AP Physics Lab
Archimedes’ Principle
Brockport High School NY USA
Mr Keefer
The buoyancy force FB on an object submerged in a fluid is caused by differences in
pressure at different heights in the fluid. This difference in pressure can be shown to result in a
net upward force at the center of buoyancy and is equal to the weight of the displaced fluid.
FB = weight of the displaced fluid
(Eq 1)
If a solid is lowered into a fluid using a string, one finds that it “weighs” less as measured by the
tension force in the string.
Fig. 1
The free-body diagram for the mass in the fluid is shown in Fig 2.
Fig. 2
Fg = Weight;
FB = The Buoyancy Force;
T = Tension in the
supporting string.
Since the acceleration of the mass is zero, we expect the vector sum of the three forces to be
 
T  FB  Fg  0
and obviously
T = Fg - FB
(Eq 2)
Fg is the weight of the block. FB is the buoyancy force which based on Eq 1 will equal the
weight of the displaced fluid.
In this lab you will use a cubical block of base area A, and submerge it to various heights
(h). Equation 2 then becomes.
T = mg – (A0g)h
(Eq 3)
where 0 is the density of the fluid. A graph of T vs (Agh) can then be used for finding the
density of the fluid. Plot the apparent weight as measured by the tension T against (Agh). The
slope of the resulting straight line will yield 0. Compare your results with known values for the
density of water at the temperature of the water.
From (3) we can also derive the following relationship for the density () of a solid.
 0
app 
  
Materials: balance, solids, beakers, thermometers
1. Be sure to use units that are consistent. For instance m, m2, m3, cm, cm2, cm3, etc.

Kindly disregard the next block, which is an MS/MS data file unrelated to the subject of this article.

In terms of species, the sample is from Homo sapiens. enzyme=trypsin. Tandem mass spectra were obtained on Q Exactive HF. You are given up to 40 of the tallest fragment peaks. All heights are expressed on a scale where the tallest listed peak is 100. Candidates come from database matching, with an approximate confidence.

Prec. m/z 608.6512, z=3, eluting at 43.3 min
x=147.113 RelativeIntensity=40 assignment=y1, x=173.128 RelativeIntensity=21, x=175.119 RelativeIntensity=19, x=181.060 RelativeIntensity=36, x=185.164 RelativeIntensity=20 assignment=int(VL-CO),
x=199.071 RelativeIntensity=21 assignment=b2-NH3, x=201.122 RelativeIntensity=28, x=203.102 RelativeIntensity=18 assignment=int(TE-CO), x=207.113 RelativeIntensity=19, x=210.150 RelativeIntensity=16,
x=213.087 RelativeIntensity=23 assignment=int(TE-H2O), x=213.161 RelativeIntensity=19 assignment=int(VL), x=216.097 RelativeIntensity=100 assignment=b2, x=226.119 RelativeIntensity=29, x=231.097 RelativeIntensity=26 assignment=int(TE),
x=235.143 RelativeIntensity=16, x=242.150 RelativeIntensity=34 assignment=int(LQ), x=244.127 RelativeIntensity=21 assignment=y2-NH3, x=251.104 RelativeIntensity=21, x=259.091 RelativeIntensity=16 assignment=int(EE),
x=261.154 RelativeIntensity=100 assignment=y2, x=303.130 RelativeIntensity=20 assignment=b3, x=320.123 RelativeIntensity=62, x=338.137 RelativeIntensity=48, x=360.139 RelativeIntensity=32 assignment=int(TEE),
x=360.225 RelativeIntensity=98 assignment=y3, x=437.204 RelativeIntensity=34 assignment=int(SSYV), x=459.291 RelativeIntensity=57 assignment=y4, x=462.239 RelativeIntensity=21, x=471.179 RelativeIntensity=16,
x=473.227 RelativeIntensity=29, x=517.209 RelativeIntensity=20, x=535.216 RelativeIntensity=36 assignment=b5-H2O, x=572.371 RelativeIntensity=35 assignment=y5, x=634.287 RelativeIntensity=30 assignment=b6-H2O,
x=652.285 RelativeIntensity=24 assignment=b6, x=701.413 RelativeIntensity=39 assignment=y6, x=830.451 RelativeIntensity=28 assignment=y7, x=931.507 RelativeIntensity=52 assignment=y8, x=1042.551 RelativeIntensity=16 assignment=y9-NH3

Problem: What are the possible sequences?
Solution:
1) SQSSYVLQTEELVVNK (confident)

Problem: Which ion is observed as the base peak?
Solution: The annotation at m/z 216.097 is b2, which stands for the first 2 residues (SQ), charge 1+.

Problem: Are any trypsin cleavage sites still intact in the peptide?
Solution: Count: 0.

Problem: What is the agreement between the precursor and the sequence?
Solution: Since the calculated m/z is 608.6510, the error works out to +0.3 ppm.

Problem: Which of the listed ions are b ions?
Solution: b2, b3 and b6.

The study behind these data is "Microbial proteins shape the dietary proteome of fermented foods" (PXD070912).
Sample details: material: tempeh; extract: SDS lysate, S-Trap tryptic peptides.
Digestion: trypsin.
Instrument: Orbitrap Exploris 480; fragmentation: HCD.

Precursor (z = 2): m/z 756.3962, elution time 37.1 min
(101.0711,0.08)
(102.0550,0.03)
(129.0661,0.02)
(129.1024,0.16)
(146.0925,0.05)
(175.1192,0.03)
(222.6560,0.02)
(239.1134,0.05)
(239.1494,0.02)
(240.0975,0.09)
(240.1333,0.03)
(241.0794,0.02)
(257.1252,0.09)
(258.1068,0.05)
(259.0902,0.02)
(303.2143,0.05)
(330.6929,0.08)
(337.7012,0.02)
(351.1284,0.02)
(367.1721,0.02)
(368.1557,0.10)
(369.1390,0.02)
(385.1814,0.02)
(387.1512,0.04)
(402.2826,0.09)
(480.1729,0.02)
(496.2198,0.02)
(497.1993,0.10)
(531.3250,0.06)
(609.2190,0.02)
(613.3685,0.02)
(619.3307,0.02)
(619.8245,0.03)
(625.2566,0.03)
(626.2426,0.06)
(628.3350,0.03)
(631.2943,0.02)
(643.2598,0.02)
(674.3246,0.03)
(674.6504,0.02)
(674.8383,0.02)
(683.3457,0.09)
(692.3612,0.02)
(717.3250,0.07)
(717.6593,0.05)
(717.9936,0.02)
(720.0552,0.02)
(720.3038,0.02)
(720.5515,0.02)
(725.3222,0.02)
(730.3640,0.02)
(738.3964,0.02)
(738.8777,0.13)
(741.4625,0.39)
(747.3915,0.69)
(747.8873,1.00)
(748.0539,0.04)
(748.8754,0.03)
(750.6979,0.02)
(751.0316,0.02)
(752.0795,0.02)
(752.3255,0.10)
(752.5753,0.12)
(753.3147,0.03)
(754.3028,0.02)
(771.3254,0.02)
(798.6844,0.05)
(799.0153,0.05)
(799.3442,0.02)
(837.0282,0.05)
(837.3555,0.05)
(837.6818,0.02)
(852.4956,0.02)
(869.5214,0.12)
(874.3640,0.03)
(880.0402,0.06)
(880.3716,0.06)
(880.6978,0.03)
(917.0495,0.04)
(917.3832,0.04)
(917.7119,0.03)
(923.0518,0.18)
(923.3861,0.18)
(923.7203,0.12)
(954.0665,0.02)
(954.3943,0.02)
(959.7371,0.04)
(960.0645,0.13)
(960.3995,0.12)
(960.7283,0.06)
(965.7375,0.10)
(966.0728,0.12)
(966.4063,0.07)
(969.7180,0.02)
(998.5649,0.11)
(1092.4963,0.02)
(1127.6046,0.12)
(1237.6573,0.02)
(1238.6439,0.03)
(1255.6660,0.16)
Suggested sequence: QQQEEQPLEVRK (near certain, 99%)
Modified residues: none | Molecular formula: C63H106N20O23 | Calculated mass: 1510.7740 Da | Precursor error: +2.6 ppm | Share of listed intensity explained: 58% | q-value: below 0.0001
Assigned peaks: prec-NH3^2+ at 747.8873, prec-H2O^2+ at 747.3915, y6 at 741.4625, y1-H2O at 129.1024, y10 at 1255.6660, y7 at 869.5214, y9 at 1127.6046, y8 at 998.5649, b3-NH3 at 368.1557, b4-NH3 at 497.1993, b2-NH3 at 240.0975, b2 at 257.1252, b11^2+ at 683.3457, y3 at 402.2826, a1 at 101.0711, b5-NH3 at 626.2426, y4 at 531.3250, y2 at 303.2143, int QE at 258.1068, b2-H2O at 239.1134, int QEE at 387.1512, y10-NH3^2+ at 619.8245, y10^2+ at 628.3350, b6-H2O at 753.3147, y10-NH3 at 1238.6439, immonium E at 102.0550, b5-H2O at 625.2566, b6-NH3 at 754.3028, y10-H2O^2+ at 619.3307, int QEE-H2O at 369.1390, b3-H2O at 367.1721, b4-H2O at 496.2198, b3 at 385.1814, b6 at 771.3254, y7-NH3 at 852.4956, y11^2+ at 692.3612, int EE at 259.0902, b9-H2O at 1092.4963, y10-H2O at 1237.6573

2. Measure the bottom sides and calculate the area A of the base. Take the temperature of
the water.
3. Mark off the block every 0.5 cm vertically starting from the bottom.
4. Make a loop of string so that the block can be hung without touching the beaker located
below the stand of the Pasco Force Sensor.
5. Make sure the balance is zeroed properly. Determine the mass of the block. Set the
empty beaker in position. Hang the block inside the beaker using the string. Now pour
water from another beaker slowly from the side. Fill the beaker to a level matching the
first of your marks.
6. Record the new force. Repeat for the next mark.
7. Repeat for the next block sample. Do three sample blocks in total.
8. Plot the graph of tension T against (Agh), then determine the 0 of the fluid. You will
have three lines on your graph. Determine the average slope. Compare with the
accepted value of water at the temperature.
9. Using the density determined from the slope of the line and Equation 4, determine the
density of two other solid blocks.
10. Repeat the procedures to determine the density of another unknown fluid.